Cultural achievements and african american achievements in the 1920’s 2010Presentation Transcript
Cultural Achievements and African American Achievements in the 1920’s
Many artists, writers, and intellectuals flocked to these areas to share ideas
People lead bohemian , or artistic and unconventional, lifestyles
European art began to influence American art.
Cubism and realism were new forms of art
Poets and writers of the 20’s were very different than previous times
Carl Sandberg used common speech to glorify the Midwest
T.S. Eliot described a world of ”empty men and hollow dreams," showing the 20s weren't perfect
Eugene O'neill was a playwright; wrote realistic, tragic plays
Ernest Hemingway - one of the most famous American writers of all time; wrote about anti-heroes (or flawed main characters); wrote in a direct or simple way
F. Scott Fitzgerald - wrote The Great Gatsby , a book that exposed the superficiality of the 1920s lifestyle.
Question: What seems different about these writers from the writers who came before them?
Thanks to radio and movies, baseball and boxing became incredibly popular.
Babe Ruth , baseball's homerun king (at the time), became a national hero
Jack Dempsey was boxing's heavyweight champ from 1919 to 1926.
Football, tennis, and golf all also gained in popularity.
The 1920s represent an important phase, in terms of innovations and inventions.
Lots of improvements were being made in technology, manufacturing, medical science, fashion and transportation.
Created a number of everyday inventions we now take for granted
Movies still had no sound yet. Someone in the theater played piano; movie had subtitles.
Charlie Chaplin was a famous silent movie star.
1927 - The Jazz Singer - the first "talkie" or movie with sound
In 1920 there was one radio station. In 1922 there were 400.
One popular radio show was Amos 'n' Andy. It was about two African Americans and the trouble they got into, yet it was acted out by two white actors; reinforced negative stereotypes.
Mass Media: radio, movies, newspapers, magazines. (Not TV yet).
These things did more than entertain. They unified the United States. They spread new ideas and attitudes.
Question: Why was mass advertising, the radio, and movies important in the 1920s?
An event is something that is heard about on the streets and read about in the papers for a week or two. However, if a series of related events should be strung together, one can be left with something monumental. What we bring to you is not a mere event that happened in Harlem in the 1920’s and 30’s, but a renaissance...
THE HARLEM RENAISSANCE
Thousands of blacks had moved northing during the Great Migration to escape segregation, find better jobs, and build better lives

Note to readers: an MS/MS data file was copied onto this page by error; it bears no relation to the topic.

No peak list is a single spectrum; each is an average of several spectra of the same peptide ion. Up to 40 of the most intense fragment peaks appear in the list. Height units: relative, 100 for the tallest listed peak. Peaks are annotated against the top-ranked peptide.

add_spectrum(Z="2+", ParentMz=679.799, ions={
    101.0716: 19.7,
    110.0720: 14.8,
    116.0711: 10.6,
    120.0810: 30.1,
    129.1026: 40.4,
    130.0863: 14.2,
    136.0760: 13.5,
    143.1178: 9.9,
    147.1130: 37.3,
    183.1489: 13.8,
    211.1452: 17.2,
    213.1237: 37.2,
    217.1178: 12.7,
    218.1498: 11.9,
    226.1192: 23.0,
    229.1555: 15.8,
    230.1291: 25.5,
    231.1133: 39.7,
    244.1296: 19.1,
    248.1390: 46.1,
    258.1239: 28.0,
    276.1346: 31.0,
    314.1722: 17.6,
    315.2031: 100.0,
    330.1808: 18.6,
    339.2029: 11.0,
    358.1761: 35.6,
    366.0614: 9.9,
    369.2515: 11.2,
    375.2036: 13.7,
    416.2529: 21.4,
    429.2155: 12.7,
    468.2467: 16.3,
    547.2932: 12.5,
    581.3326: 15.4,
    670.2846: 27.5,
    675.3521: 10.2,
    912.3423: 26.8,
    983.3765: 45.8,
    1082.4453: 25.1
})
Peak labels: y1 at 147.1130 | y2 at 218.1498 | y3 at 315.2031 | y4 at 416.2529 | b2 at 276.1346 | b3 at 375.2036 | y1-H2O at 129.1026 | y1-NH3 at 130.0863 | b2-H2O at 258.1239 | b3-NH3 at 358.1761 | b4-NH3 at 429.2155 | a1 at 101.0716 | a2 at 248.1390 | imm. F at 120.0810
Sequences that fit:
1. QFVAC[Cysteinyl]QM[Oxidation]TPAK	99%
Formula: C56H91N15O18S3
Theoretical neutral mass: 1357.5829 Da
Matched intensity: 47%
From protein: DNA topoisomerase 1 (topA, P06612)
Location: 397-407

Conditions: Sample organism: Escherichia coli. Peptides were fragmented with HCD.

New York City was one such place
In Harlem, a middle class grew quickly because real estate became available to African Americans,
They created an environment of art, racial pride, sense of community, and political organization
Which would become known as the Harlem Renaissance.
Claude McKay - from Jamaica; shocked by racism in America; wrote boldly, defiantly about racism in two books of poetry
Langston Hughes - born in Missouri; leading writer of African American experience in America. Wrote about African American achievements.
I, TOO BY LANGSTON HUGHES
I, too, sing America
I am the darker brother.
They send me to eat in the kitchen
When company comes,
But I laugh,
And eat well,
And grow strong.
Question: Artists during the Harlem Renaissance such as Langston Hughes and Claude McKay shared what common theme in their art?
Jazz - improvisational music introduced by Louis Armstrong
Duke Ellington had a ragtime sound
Many black musicians got their start at the Cotton Club , a famous Harlem nightclub.
Blues- soulful style of music that evolved from African American spirituals
Bessie Smith – famous blues singer; at one time the highest paid singer in U.S.
Blues – soulful style of music that involved themes of love, poverty, oppression
The postwar years saw the development of new attitudes among African Americans
Began to forge new roles in life and politics
The Great Migration has a significant impact on the political power of African Americans
As their numbers grew in certain neighborhoods, they became a power voting bloc that could now influence elections
The NAACP Battle Lynching
NAACP = National Association for the Advancement of Colored People
Fought, often unsuccessfully, against discrimination
The main issue they fought for was anti-lynching laws (failed during 1920s and 30s)
One success: they were able to help block the nomination of a racist Supreme Court Justice, John Parker.
Marcus Garvey – a dynamic black leader from Jamaica
became very popular; argued for African American self-reliance.
Proposed a plan for black Americans to return to start a new country in Africa; became a “fringe movement” and failed.
He was eventually arrested and deported.
Question: Why did the NAACP and Marcus Garvey’s “Back to Africa” movement exist?